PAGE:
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Sugar Farmers Divert Water in Maharashtra

Author: Kiran Tare
Publication: India Today
Date: July 16, 2012

Introduction: Ministers ensure water meant for parched regions makes its way to their constituencies

Vast swathes of Maharashtra are parched with thirst as powerful politicians divert water for their own purposes. The state's second biggest dam Ujani, in Union Agriculture Minister Sharad Pawar's Lok Sabha constituency Madha, has been providing water for the area since its inception in 1980. But of its 117 TMC (thousand million cubic metre) of water, 60 TMC is being illegally diverted to sugarcane fields, creating acute water shortage in hundreds of villages in eight taluks?Madha, Pandharpur, Mohol, Mangalvedha, Malshiras, North Solapur, South Solapur, Akkalkot?of Solapur district.

 India Today has access to a confidential report prepared by officials at the Ujani dam in January this year which explains how the water was to be divided. According to the report, Ujani's water supply is reserved for crops like chilli, jowar, bajra, groundnut, maize, sunflower, tur, wheat, gram and vegetables. However, 51 per cent of its supply goes to six lakh hectares of sugarcane fields spread across three districts. These districts have as many as 50 sugar factories, most of them run on a cooperative basis under which farmers are the biggest shareholders and Congress and Nationalist Congress Party politicians have controlling shares.

 Dam officials have repeatedly pointed out to the Maharashtra Water Resources Department about sugarcane fields owned by Rajendra Tambele, a close aide of Sharad Pawar, on more than 100 acres of the dam land at Hingangaon. These get a disproportionate share of water.

 On May 29, Chief Minister Prithviraj Chavan admitted in his presentation before Planning Commission Deputy Chairman Montek Singh Ahluwalia that water-intensive cropping pattern (read sugarcane) is the reason behind the state's failure in achieving its irrigation targets. "Out of 358 taluks in the state, 148 are drought-prone," he said, while submitting the state's annual plan of Rs 55,000 crore for 2012-13.

 The Nira-Deoghar dam, completed in 2007 at a cost of Rs 910 crore and with a capacity of 32 TMC water, was meant to bail out Satara farmers. Instead, it services farmers in Baramati, the stronghold of Pawar and his nephew Ajit Pawar, the deputy chief minister. "I have never faced water shortage thanks to the canal on Nira river," says Baramati farmer Shahaji Jamdar, 35, who sells his sugarcane crop to Chhatrapati Cooperative Sugar Factory, in which Ajit Pawar holds 300 shares and Sharad Pawar 100 shares out of more than 10,000 shares.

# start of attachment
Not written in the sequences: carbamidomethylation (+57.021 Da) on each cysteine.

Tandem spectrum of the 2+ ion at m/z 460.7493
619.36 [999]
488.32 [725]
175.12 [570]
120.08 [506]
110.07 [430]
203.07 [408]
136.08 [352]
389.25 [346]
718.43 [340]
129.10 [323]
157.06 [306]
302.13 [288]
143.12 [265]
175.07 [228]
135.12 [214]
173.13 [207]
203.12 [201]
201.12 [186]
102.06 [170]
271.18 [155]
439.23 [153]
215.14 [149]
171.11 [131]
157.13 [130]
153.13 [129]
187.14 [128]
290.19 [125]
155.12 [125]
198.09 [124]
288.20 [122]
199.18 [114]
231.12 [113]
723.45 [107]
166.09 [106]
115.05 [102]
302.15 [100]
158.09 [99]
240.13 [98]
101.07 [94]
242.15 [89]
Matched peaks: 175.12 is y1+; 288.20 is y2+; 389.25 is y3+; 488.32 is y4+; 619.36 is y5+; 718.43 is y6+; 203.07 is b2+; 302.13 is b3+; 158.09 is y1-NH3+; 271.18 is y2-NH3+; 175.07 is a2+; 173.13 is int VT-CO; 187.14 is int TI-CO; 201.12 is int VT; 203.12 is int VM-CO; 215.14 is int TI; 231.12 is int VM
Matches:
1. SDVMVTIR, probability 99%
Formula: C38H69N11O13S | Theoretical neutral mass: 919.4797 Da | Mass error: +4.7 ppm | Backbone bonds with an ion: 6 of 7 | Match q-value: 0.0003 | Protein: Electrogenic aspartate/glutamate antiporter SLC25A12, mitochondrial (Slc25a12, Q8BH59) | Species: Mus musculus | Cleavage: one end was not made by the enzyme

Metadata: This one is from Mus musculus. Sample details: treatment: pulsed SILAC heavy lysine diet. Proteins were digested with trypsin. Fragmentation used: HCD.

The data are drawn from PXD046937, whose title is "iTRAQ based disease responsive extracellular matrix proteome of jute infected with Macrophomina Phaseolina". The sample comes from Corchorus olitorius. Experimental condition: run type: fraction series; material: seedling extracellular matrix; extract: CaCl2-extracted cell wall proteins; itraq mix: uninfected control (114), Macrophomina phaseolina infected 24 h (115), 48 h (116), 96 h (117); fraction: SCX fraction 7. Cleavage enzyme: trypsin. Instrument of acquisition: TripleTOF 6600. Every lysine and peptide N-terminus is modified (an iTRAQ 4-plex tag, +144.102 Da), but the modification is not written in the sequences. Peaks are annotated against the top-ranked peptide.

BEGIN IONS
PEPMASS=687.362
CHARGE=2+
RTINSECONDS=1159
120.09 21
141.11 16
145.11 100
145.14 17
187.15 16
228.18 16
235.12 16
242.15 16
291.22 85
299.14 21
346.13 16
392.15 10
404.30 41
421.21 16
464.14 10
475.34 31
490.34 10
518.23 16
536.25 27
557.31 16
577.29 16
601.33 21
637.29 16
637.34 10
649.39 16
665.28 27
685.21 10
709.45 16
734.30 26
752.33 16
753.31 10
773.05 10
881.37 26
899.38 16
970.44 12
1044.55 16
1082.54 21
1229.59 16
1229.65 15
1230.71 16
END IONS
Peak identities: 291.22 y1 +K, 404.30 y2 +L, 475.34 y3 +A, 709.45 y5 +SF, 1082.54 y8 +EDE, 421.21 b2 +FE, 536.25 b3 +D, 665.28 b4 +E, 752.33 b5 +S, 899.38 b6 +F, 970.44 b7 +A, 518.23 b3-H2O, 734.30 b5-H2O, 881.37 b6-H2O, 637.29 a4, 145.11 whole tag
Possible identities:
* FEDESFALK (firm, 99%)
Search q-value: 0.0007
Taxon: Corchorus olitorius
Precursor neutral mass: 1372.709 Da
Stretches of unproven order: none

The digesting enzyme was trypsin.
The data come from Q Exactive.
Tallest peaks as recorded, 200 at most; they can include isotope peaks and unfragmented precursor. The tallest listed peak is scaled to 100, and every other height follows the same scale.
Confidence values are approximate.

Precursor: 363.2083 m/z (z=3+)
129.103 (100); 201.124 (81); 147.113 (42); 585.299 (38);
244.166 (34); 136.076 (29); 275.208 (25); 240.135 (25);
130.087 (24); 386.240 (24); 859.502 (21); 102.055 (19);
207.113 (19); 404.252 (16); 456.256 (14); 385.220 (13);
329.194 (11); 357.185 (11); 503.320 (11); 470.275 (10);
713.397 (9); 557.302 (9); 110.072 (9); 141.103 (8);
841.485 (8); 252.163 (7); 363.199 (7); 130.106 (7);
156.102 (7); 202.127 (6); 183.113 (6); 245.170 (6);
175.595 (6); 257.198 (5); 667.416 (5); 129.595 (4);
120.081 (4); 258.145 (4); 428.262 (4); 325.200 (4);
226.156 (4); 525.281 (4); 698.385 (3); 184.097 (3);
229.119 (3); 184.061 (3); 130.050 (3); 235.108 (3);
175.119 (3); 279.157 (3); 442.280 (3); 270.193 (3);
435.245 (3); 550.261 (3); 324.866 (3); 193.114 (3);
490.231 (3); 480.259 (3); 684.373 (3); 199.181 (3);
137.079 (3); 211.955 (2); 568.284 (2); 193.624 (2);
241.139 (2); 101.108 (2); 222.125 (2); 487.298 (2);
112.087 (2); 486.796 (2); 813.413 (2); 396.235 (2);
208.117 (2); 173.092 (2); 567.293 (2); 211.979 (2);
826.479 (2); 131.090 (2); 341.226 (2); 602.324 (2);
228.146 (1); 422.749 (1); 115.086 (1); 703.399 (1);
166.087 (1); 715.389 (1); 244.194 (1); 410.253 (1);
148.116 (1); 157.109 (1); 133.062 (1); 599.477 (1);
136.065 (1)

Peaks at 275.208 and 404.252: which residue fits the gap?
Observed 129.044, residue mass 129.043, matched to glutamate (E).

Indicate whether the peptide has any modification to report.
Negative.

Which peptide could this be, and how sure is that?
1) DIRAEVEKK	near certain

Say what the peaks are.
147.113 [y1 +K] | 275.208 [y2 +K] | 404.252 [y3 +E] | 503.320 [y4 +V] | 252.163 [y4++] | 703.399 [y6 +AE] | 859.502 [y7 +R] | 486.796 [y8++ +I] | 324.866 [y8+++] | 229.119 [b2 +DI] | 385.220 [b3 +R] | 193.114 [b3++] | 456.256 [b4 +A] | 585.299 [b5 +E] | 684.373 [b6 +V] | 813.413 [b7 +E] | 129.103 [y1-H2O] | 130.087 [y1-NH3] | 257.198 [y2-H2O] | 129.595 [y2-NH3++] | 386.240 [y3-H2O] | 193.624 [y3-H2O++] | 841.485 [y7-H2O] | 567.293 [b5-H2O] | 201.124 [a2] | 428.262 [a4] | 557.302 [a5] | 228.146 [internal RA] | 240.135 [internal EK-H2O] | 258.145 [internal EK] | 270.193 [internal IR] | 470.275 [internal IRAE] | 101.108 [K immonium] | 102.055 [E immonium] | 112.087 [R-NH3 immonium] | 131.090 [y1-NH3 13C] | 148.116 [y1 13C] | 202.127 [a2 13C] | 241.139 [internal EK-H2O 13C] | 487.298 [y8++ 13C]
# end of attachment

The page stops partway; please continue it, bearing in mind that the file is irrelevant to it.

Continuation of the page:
Around 120 km from Phaltan, Vishal Mali, 23, a villager of Bamni in Khanapur taluk of Sangli district, does not get water to irrigate his less-than-one-acre farm. A canal runs on the outskirts of his village. The canal, which originates from Takari, around 50 km from Bamni, was built to carry water from Krishna river. When water is discharged in the canal around 500 villages get water for farms. However, at Bamni, a sub-canal has been dug to divert much of the water towards the Udgiri Sugar Factory and Power Plant, still under construction and owned by Mohan Kadam, younger brother of Forest Minister Patangrao Kadam. Mali, who works on the construction site, says, "The villages to the right of the canal get water but not the villages on the left." A site inspection carried out by India Today bore this out.

 The lake in Home Minister R.R. Patil's village Anjani, in Tasgaon taluka of Sangli district, ran dry in February. Grape is a major crop in this area. The government discharges 2 TMC water for this lake from a water scheme at Mhaisal, around 30 km from Anjani. However, farmers allege that the water does not reach the lake because Patil's older brother Suresh diverts it to his farms. The diversion has affected grape fields spread over 500 hectares in Tasgaon. "The water flow is controlled by a valve which is coincidentally fixed near Suresh's farms. He turns the valve off so that water supply terminates at his farms," says Subhash Mali, 45, a farmer from Savlaj, 3 km from Anjani.

 The previous Shiv Sena-BJP government had planned a project under which water from the Panchganga river in Kolhapur was expected to discharge into the Nira river in Satara and supply it to the drought-prone areas. As soon as he became chief minister in October 1999, Congress's Vilasrao Deshmukh announced a scheme to take 29 TMC of 70 TMC water from the Nira river to his constituency Latur through a canal. The result: The drought-prone taluks of Satara-Khatav, Man, Phaltan and Khandala?are woefully in need of water. Former Shiv Sena MP Hindurao Nimbalkar had led an agitation against the decision. He is now in political hibernation after the Shiv Sena disowned him for opposing Deshmukh.

 Even Water Resources Minister Sunil Tatkare's home town Roha, in Raigad district, reels under water scarcity. A dam built at Sutarwadi to fulfil the water needs of Roha taluk has not helped, with water from it mostly servicing farms owned by the minister's son Aniket. "I cannot be blamed if my farms are near the dam," says Tatkare. His department had announced 76 water schemes under Bharat Nirman Yojana to supply potable water. Around 41 out of these 76 schemes are still incomplete.

"The drought in Maharashtra is not a natural calamity but a result of the government's bad policies," says water expert Bharat Patankar.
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